When it comes to table tennis, there’s China and then, lagging far in the distance, there’s everybody else. At the Brazil Olympics in 2016, China won all the golds and most of the silvers. (Germany copped a silver by using a naturalized Chinese player.)
Chinese men have won the Asian Cup 30 times in the 35 years it’s been held, Chinese women 27 times. If you turn on CCTV-5 much, you probably already know that China has prime-time, national table tennis broadcasts.
And you know that these guys are athletes, supernatural hand-eye coordination crossed with a mathematician’s sense of angles and aerodynamics.
Naturally, the best pro league in the world is here. It’s the Chinese Table Tennis Super League, with 10 teams and a season that runs from October to February. The league uses a round-robin format, every team playing every other team home and away. The top four teams qualify for the playoffs that choose a champion.
The match format is a modified Davis Cup thing — four singles and one doubles match. Three different players must play in the four singles matches , so one guy goes twice, and that guy is ineligible for the doubles.
Shanghai has a men’s team in the league, Shanghai Zhongxing, and they’re good enough to have made the finals this year. They play at Hongkou Indoor Stadium in Luxun Park, near the Hongkou Stadium subway stop on Line 8.
Tickets are available in-season through Damai or ChinaTicket. The league’s website is here (Chinese only).
Big time matches outside the CTTSL are sometimes held at Shanghai Indoor Stadium (which has also hosted the Rolling Stones) and Qizhong Forest Sports City Tennis Arena (which has also hosted the rolling forehand of Rafael Nadal.)
The Diamond League, the pro track-and-field circuit, makes an annual stop in China every May at Shanghai Stadium. It’s one of only 14 events on the DL calendar, so it has no trouble attracting a world class field.
In fact, in 2018, the meet had eight world-best performances:
On the men’s side: Timothy Cheruiyot (Kenya) in the 1500m, Birhanu Balew (Bahrain) 5,000m, Omar McLeod (Jamaica) 110m hurdles, Luvo Manyonga (South Africa) long jump.
For the women, it was Beatrice Chepkoech (Kenya) 3000m steeplechase, Mariya Lasitskene (Russia) high jump, Caterine Ibarguen (Colombia) triple jump, and the crowd favorite, two-time Olympic medalist and Hebei native Gong Lijao, in the shot put.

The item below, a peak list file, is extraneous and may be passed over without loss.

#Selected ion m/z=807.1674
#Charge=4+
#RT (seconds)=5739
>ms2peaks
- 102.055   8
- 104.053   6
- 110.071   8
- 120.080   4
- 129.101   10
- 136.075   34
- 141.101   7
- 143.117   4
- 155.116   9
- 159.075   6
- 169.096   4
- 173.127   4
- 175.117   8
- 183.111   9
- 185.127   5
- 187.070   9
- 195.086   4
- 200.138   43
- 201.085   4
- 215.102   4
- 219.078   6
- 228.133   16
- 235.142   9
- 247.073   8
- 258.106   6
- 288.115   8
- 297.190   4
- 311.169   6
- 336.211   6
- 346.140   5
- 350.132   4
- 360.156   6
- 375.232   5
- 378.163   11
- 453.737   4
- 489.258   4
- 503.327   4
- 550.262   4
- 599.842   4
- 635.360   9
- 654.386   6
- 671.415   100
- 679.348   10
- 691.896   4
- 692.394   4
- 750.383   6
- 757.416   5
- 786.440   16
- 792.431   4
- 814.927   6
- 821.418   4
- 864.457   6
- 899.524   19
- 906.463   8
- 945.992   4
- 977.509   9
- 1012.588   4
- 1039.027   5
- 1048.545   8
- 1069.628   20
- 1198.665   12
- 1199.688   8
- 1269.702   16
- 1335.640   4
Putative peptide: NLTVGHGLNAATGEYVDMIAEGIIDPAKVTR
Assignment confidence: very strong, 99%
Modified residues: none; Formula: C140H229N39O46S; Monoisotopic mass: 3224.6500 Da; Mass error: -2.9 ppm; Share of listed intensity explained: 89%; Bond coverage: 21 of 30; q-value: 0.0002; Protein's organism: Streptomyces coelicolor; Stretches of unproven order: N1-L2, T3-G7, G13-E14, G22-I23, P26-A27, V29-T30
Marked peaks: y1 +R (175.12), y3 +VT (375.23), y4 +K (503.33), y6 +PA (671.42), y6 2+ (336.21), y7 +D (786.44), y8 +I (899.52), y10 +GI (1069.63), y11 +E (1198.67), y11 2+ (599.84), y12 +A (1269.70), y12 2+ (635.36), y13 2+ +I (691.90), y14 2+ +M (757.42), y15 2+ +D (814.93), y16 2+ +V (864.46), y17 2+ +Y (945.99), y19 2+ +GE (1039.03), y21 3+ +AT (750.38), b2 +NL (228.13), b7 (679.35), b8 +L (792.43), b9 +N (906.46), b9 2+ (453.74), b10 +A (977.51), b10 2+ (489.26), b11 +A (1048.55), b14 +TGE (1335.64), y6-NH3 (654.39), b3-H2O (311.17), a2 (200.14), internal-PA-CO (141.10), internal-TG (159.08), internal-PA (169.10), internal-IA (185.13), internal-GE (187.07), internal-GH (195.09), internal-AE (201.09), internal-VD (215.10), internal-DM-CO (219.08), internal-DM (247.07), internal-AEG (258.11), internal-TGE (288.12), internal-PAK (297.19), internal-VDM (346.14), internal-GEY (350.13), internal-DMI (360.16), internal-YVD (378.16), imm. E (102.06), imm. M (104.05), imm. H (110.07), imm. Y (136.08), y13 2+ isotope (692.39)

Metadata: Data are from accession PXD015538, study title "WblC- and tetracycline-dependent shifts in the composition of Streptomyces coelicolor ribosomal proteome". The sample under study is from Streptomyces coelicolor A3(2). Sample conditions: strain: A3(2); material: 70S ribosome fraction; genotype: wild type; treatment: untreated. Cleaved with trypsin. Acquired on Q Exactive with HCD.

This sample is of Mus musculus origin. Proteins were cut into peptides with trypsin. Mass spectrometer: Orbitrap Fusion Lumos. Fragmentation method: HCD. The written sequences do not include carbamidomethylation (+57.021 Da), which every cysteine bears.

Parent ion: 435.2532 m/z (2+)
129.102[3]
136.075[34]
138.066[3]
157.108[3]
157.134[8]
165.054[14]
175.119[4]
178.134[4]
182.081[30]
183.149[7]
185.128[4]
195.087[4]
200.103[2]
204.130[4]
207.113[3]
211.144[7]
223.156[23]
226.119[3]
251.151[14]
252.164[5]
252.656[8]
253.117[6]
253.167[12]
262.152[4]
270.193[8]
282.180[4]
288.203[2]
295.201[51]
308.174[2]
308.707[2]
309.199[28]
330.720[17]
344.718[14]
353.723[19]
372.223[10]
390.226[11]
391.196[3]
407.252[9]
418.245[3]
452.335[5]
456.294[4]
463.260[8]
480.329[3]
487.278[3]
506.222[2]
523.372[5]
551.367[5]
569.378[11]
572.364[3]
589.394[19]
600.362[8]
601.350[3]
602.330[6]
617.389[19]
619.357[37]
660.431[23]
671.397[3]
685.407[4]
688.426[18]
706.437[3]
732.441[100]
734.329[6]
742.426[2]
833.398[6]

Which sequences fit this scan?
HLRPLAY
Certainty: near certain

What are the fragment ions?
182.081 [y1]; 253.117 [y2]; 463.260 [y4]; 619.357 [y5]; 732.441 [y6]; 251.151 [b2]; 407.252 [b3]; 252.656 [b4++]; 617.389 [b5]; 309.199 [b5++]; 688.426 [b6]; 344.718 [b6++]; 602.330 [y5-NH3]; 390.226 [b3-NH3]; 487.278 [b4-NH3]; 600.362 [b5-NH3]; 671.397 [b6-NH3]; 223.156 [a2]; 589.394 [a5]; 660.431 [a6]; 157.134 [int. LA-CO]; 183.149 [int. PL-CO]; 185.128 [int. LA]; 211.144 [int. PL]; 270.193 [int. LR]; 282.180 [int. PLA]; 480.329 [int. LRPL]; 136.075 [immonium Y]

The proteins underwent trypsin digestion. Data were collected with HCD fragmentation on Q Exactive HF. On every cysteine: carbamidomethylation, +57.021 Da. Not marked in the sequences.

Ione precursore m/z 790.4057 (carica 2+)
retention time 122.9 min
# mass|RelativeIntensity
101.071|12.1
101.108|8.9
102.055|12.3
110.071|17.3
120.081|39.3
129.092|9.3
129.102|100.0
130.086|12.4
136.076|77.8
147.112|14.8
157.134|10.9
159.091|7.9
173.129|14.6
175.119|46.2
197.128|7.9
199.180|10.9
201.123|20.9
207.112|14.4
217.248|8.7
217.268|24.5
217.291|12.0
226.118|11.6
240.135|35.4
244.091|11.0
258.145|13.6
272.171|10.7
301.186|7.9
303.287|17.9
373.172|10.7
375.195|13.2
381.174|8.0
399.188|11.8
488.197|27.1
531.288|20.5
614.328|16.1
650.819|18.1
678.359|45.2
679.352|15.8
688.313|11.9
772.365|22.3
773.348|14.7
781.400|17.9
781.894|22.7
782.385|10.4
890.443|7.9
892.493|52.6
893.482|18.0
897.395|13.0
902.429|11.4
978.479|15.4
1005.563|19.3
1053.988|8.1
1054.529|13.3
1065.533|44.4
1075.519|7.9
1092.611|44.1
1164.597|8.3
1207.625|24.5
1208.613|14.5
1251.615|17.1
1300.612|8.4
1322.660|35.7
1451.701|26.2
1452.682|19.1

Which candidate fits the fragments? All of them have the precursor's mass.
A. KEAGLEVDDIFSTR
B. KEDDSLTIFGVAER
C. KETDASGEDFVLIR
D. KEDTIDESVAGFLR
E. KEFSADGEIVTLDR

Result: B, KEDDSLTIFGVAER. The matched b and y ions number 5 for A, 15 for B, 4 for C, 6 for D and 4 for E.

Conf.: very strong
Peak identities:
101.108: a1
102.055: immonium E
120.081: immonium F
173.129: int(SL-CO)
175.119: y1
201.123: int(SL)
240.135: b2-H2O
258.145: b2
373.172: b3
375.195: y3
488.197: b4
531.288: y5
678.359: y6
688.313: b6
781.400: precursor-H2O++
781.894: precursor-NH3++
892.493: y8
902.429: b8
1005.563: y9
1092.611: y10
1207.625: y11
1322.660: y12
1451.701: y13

Shanghai Stadium has a gently raked lower bowl and the upper reaches of the stadium are quite far away from the field. It’s worth buying in advance to get tickets closer to the track.
Changes are coming to the Diamond League in 2020, according to Sebastian Coe, the former distance runner who now heads the league. There will be no long distance races, and a cut in both the number of meets and the number of events at each meet. 2019 may be your last chance besides the Olympics to see a traditional, high level track meet in China or anywhere else.
For more information, click here.
Around the world, the craze for marathons has abated a bit, but not so much in China, where it’s estimated that there are around 1,000 marathons or half-marathons conducted every year.
Shanghai’s most important contribution to this vale of pain and tears is in November, the Shanghai Marathon, which begins on The Bund, obliterates traffic all over the city (but especially along the Huangpu River) and finishes near Shanghai Stadium. Seyefu Tura, from distance-running powerhouse Ethiopia, won the men’s race in 2018 in just over 2:09. Countrywoman Yebrgual Melese won the women’s side in just over 2:20.
For more information and tickets, click here.
On the surface, this is a top-class hard court tournament. The Big Four - Federer, Nadal, Djokovic and Murray - have won it nine years in a row. It’s a 1,000 point tournament, the level just below the Grand Slams, the only such event on the Association of Touring Professionals (ATP) tour outside Europe and North America.
The problem is the timing. It’s held at the beginning of October, after the four Grand Slam tournaments and long after the cake has been baked for the season rankings. Players exhausted by a year-long, globetrotting slog that began in January have to decide whether to fly out to Asia for one more shot at the points and money you can harvest here. It’s no surprise that a lot of them don’t. As a result, the fields at the Rolex Masters are shallow and there have been accusations of tanking in the early rounds.